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bank mothers (c) iimcmissioncal.orgInspiring Story: The Power of One


Dr. Sujit Kumar Brahmochary began IIMC by treating 20 poor Indian kids per day.


25 years later it was serving 120,000 patients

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Rosh sat reading Hosh's email, which his son had sent him from India. Hosh had flown out recently to serve as a medical volunteer with The Institute for Indian Mother and Child (IIMC).

Rosh knew that IIMC was a charitable non-government organization (NGO) based in Kolkata. It had been the brainchild of Dr. Sujit Kumar Brahmochary, who after finishing his medical studies in Calcutta, and specializing in pediatrics in Belgium on a Belgian Red Cross scholarship, had returned to Calcutta to work with Mother Teresa and the Missionaries of Charity as the Medical In-Charge at Sishu Bhawan.

Leaving Mother Teresa in 1989, after a couple of years with her, Dr. Sujit had started an outdoor clinic from a simple bamboo hut in a place called Tegharia, in Parganas - the 24th district of the Indian state of West Bengal, about 30 kilometers south of Calcutta.

IIMC began, essentially medically treating about 20 kids per day in the poor Sonarpur neighborhood, where access existed neither to medical care, nor to formal education. Dr. Sujit started as his project’s only physician.

Now almost 25 years later, it enjoys the support of 650 full time volunteers and up to 400 international volunteers each year. Foreign medical students like Hosh came to assist his team as short-term medical volunteers.

Remarkably, IIMC now provides education, health care and housing to more than 300,000 families a year. It serves patients from near and far through five outdoor clinics and provides out-patient and in-patient care, as well as vaccinations, X-ray, ultrasound, dental treatment, ophthalmic treatment and pathological examinations, despite limited financial resources.

Tegharia now has an education center, the women's cooperative unit, as well as Mother’s Bank and Micro finance units. Together, they promote child and maternal health, health education and literacy, as well as integrated rural development projects like Women Economic Empowerment though Micro Finance Banking programs.

Rosh knew that India needed these initiatives, especially for its poor and female children. Even today women have few rights in the Indian society. Systematically oppressed for centuries, Indian women still suffer from sexual and social discrimination and exploitation, and violation of their human rights.

Indian literacy rate was 74% in 2011, well below the world average literacy rate of 84%. According to Wikipedia, it had been 12% at the end of British rule in 1947. So despite the progress, much work still remained to be done in poorer sections of society.

Poverty in India was widespread too, with India estimated to have a third of the world's poor according to a 2013 UN report. In 2010, the World Bank had reported that around a third of Indian population fell below the international poverty line of 1.25 USD per day (PPP) while over two thirds of Indians lived on less than 2 USD per day.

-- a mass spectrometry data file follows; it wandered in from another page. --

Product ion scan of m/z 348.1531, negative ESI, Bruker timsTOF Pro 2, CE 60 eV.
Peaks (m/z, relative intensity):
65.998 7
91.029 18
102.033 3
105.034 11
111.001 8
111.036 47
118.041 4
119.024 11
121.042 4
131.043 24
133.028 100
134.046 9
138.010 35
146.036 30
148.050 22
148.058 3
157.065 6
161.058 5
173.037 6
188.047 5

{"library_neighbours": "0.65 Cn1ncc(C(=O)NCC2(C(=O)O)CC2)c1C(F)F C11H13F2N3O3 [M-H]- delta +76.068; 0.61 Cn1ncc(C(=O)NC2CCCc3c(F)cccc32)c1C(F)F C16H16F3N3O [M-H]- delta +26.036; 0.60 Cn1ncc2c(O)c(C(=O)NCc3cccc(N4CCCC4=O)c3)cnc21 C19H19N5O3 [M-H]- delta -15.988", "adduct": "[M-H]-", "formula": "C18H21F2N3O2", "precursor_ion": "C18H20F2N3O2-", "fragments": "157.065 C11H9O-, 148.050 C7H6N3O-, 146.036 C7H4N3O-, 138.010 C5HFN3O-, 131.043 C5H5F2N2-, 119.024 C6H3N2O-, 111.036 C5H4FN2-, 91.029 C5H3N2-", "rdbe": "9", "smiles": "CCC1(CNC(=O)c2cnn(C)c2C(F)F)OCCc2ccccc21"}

In 1994, IIMC had sponsored the education of 10 children from poor families so they could learn to read and write, and be later able to support their own families. By 2009, the number of sponsorships had increased to 2,500 with monthly contribution of 20 Euros tuition fees per child now coming from sponsoring parents from across the globe.

With this help, over 20 schools had been built by IIMC in the surrounding villages for more than 4,000 students.

In 1999, inspired by the success of the Grameen Bank of Bangladesh, where women could deposit money and take loans of up to 10,000 Rupees (about 200 USD), IIMC had started Mahila Udyog. Since then, its microcredit program has provided microloans to over 25,000 women to help them start or expand their small businesses, like sewing rooms, weaving mills, laundries, etc.

Interestingly, just like for the Grameen Bank of Bangladesh, the loans pay back rate was 98%. This had helped grow and circulate the growing capital, and over 40 million Indian Rupees, or around a million US dollars, were now available for loan from IIMC.

Quite early on, Dr. Sujit had realized that lack of knowledge caused many medical problems. People repeatedly returned with for the same ailments, even though most of these could have been avoided by a little education and health counseling. IIMC now worked with many local Women’s Peace Councils to provide legal and psychological consultations and lessons about health issues and hygiene.

It provided health counseling and education for 50,000 women, besides promoting girls’ education. Professional training and development courses like sewing, weaving, knitting, production of school bags and school uniforms and running a small shop were also provided to build their self-confidence.

IIMC had also now opened up a weaving mill, a sewing room, dyeworks and a laundry. School bags and uniforms as well as everyday clothing were produced in these facilities.

Rosh had neither met Dr. Sujit in 1989, when he had visited Mother Teresa alone that year, nor five years later in 1994, when he had gone to see Mother with Isha and young Hosh, who was then barely a couple of years old.

‘He was making institutions to help the poor, when I was making babies,’ Rosh thought with a touch of guilt. He had not served with Mother Teresa despite her invitation, but his son had finally arrived in Kolkata to fulfill her wish.

“See Mother,” he spoke aloud to himself. “My blood still answers to your call. What will you have me do for you now?”

Note: Use of image titled 'Mother's bank' (c) IIMC Kolkata, use permitted here by Dr. Sujit Kumar Barhmochary.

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